Ninth Retries Facts to Spring Grandma

Federal appeals courts usually give state courts a lot of deference when it comes to the facts. But in a “most unusual case,� the Ninth Circuit U.S. Court of Appeals today (politely) took California’s Second District Court of Appeal to task for upholding a conviction based on scanty evidence.

Shirley Ree Smith was sentenced to 15 years to life after a Los Angeles jury essentially found her guilty of fatally shaking her baby grandson, and the Second District upheld her conviction.

Ninth Circuit Judge William Canby Jr., writing for a unanimous panel, called the case a probable miscarriage of justice.

Canby acknowledged that the Antiterrorism and Effective Death Penalty Act, or AEDPA, constrains federal habeas review of state convictions. Then the U.S. Supreme Court’s Jackson v. Virginia, 443 U.S. 307, puts the question thus: When the evidence is examined in a light most favorable to prosecutors, could anyone rational arrive at guilt beyond a reasonable doubt?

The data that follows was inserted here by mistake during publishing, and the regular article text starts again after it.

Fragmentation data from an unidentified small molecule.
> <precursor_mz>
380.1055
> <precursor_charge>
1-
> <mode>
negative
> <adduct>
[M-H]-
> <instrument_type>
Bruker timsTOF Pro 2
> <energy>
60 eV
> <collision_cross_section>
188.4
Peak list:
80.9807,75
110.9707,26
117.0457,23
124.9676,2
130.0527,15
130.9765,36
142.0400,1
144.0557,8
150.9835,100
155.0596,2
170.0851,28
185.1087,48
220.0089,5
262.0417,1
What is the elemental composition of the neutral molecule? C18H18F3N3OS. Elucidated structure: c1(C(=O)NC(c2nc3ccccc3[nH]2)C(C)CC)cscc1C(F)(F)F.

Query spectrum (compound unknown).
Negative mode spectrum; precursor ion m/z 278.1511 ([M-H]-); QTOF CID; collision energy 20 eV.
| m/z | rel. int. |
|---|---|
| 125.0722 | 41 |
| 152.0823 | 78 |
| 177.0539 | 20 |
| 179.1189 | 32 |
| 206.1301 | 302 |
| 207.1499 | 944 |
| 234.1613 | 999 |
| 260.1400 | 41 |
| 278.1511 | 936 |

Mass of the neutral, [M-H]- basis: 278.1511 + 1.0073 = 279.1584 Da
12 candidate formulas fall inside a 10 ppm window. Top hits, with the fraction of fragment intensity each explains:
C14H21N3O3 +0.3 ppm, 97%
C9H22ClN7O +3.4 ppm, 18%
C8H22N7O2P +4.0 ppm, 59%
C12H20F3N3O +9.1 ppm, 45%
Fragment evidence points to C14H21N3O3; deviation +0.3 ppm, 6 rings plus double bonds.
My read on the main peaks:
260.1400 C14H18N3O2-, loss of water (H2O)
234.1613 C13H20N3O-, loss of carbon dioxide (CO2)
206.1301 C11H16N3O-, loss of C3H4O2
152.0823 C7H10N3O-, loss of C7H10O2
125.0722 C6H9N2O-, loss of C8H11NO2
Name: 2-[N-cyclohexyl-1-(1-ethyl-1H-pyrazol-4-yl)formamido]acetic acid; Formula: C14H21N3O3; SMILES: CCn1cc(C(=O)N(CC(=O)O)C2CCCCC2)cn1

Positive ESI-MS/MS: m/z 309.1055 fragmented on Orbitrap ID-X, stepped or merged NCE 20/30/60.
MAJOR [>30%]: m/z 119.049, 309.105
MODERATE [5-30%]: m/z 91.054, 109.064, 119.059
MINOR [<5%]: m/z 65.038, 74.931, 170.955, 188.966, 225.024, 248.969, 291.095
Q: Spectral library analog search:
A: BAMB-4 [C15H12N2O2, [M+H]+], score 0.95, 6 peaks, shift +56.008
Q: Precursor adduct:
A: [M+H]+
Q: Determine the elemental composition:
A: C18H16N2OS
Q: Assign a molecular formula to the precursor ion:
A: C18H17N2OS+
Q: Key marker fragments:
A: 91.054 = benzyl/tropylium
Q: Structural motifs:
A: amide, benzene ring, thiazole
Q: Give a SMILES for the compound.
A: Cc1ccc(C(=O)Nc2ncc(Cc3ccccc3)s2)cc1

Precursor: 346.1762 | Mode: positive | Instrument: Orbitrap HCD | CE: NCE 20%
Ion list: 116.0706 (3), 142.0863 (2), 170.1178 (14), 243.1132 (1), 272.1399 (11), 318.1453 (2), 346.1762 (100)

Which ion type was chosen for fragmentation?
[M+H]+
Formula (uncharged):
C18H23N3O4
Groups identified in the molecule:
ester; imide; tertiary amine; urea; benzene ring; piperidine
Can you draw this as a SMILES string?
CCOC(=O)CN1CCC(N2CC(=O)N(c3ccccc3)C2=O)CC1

In this case, no. “With all due respect,� the Court of Appeal applied Jackson unreasonably, Canby wrote in Smith v. Mitchell. So the Ninth Circuit directed the lower court to grant a writ of habeas corpus.

With none of the typical signs of shaken baby syndrome, and a prosecution theory that suggested the baby had died of an undetectable tear in his brain stem, “There was simply no demonstrable support for shaking as the cause of death.�

— Pam Smith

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One Response to “Ninth Retries Facts to Spring Grandma”

  1. Peggy Raheem Says:

    Shirley Ree Smith’s decision was reversed in Feb. of 2006 – why is she still incarcerated with no release date?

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